Re: What's the real function?
It's because TPM 1.1 and TPM 1.2 were borked. So TPM 2.0 was a re-think. Which turned out to be somewhat more subtly borked.
484 posts • joined 15 Mar 2016
Of course you can.
The typical operation is PaaK -- local bluetooth recognition. This requires no internet connectivity, but does require a working phone.
Backup operation is using a keycard or equivalent. Some have the transponder embedded in a ring or other jewelry.
An alternative is explicitly using the app, which contacts Tesla's servers and tells the connected vehicle to unlock. This obviously requires both the phone and car to have internet connectivity and Tesla's servers to be online.
Read the previous comments. A Tesla 3/Y and new S/X is usually set up with bluetooth PaaK (Phone as a Key), which requires no cell coverage for either the phone or car. You just need to be reasonably close to one of the doors.
The issue in the story only happens when you use the phone app to signal the car to remotely unlock. You can usually do this from anywhere, but it requires both you and the vehicle to have connectivity to Tesla's server.
If a Model 3/Y "house" (12V) battery has gone dead, there is a simple procedure to resolve the problem.
You pop open the tow hook cover by pressing on the 1 o'clock position. Inside you will find red and black wires, with the black wire holding on the tow hook cover. Apply 12V, perhaps from a charger or jump start box, to release the electric hood latch. Once the hood is open you can "jump start" or charge the 12V battery.
Note that applying 12V when the car is operating normally should be blocked, so this isn't a break-in method, and you can't practice beforehand.
If the traction battery still has a charge, it should only take a few seconds for the drivetrain controller to start up and activate the internal 12V charger. At that point the car should be ready to drive.
If the traction battery is fully discharged you'll need to leave the charger or jump start box attached for a minute or two to activate the charging system. If you aren't near a charger, it's tow truck or mobile charger time.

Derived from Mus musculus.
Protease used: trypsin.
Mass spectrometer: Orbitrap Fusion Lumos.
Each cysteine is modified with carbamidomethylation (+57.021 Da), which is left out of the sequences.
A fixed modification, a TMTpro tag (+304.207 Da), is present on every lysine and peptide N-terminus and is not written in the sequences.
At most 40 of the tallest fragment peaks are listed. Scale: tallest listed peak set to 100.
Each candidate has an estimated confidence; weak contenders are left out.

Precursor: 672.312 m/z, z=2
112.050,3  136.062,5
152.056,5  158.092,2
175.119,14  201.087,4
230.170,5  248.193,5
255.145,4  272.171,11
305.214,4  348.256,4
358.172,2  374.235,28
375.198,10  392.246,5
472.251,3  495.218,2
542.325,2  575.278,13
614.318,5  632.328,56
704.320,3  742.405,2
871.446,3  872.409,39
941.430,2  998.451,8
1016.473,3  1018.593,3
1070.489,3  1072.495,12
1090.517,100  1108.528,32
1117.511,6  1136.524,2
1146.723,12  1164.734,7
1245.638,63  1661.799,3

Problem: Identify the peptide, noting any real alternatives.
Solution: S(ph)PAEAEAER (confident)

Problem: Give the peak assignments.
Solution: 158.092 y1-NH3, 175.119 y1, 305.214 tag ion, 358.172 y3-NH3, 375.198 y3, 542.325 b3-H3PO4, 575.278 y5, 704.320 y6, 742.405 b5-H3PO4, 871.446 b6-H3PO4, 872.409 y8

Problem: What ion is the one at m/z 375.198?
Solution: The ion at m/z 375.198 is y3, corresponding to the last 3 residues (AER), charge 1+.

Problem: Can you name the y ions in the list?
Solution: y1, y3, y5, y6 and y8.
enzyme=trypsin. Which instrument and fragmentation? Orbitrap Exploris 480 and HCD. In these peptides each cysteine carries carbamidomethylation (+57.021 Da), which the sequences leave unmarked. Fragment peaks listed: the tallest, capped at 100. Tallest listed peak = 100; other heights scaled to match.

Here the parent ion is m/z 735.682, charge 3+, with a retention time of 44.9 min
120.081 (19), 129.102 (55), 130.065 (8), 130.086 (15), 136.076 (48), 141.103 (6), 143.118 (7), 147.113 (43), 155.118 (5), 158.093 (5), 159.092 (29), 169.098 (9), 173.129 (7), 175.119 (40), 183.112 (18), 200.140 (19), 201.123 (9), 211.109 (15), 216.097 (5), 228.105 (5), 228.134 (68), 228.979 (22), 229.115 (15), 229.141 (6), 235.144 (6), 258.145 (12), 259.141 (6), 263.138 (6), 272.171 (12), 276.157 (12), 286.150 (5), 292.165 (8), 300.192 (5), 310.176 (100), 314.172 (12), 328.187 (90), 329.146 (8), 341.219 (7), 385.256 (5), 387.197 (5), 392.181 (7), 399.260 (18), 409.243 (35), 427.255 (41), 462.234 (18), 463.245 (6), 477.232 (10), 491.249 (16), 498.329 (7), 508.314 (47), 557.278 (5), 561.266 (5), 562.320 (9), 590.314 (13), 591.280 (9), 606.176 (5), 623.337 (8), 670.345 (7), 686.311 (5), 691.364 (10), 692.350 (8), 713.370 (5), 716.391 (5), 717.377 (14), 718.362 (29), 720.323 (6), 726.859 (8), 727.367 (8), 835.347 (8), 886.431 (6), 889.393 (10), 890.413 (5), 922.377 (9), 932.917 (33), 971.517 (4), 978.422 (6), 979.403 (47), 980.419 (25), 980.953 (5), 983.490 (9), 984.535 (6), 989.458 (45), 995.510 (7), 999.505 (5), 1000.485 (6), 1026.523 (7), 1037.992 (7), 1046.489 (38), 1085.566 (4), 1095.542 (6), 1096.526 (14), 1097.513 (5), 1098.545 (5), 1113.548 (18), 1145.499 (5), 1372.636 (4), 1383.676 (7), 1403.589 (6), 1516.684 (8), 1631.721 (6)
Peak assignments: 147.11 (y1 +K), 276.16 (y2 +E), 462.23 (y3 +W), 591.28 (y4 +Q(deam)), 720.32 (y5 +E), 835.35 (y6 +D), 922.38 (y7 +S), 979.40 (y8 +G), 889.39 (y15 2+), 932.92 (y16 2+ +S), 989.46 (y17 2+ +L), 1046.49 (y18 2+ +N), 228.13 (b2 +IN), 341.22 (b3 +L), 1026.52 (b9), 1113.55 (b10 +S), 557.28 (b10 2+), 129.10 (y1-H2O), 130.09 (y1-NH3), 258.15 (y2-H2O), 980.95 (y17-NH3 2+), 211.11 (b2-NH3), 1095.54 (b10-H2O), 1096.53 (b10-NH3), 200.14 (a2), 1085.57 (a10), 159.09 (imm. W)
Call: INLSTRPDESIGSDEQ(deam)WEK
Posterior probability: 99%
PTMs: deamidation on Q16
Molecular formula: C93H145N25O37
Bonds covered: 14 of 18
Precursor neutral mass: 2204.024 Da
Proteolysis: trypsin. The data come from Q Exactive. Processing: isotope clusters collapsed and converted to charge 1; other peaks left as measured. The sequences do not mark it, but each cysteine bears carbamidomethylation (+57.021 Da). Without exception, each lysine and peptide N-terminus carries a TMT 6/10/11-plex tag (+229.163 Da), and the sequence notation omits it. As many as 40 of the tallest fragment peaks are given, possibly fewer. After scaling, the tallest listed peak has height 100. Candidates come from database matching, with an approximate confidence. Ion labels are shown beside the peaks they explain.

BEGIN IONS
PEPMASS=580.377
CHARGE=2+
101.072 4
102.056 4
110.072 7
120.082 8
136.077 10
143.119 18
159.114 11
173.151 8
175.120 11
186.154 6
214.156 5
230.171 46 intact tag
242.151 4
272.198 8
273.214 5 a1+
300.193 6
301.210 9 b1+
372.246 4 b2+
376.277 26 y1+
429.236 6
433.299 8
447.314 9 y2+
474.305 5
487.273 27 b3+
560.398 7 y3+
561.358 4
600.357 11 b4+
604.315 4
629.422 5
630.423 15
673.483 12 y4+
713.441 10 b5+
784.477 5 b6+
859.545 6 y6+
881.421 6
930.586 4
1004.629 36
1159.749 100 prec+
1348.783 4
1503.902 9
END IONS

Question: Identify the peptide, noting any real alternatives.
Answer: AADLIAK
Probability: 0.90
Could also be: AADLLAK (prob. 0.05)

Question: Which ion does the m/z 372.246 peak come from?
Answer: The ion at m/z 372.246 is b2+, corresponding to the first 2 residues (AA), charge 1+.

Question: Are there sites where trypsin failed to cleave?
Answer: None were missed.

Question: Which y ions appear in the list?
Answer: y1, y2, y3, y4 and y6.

I've seen keys snapped off in automotive lock cylinders a few times.
It most often happens with aftermarket keys, which tend to be brass with a bright plating. Soft brass puts less wear on the key cutting machines than OEM stainless (e.g. manganese steel) or cupronickel, so that's what most key copying shops stock.
These brass keys are soft enough to easily bend, but then work harden so they easily crack.
The lock cylinders don't help either. The combination of old hardened grease, pocket lint, and ill-advised graphite application (automotive locks use waterproof grease) can make the lock cylinder bind up.
(Yes, I have my own vertical key cutting machine for "laser cut", dimple and other security keys. Because.. ahhhh.. well, I'm part of the demographic that reads The Reg)
Sure, you can turn it all off and not carry a keycard. But then you won't be able to get into the vehicle.
There are companies that remove the keycard transponder and install it into a more convenient enclosure, such as ring.
Tesla has a very reliable PaaK (Phone as a Key) implementation. It's significantly better than Ford's, which has been problem prone and requires a trip to the dealer to update the software if you want to roll the dice on a more recent version. Plus Ford originally only provided one key fob. They started providing two over the summer because of the PaaK failures, but ran out of chips. Now you get only one and a backorder wait if you want a second.
Why don't you talk about the details of the "less optimized algorithms", and how they directly relate to the language choice?
It's not that they didn't have the original algorithms to look at. The source code was right there. They had no qualms about directly copying/transcribing everything. They could benchmark and profile to see where the time was lost.
The coreutils programs are clever because they selective use mmap() and family when that's the most efficient way to read, process and write large objects. That's not a one-off trick. It's an efficient and effective programming model. C is flexible and expressive enough to support it, notably the ability to allow page aligned data to remain aligned throughout processing.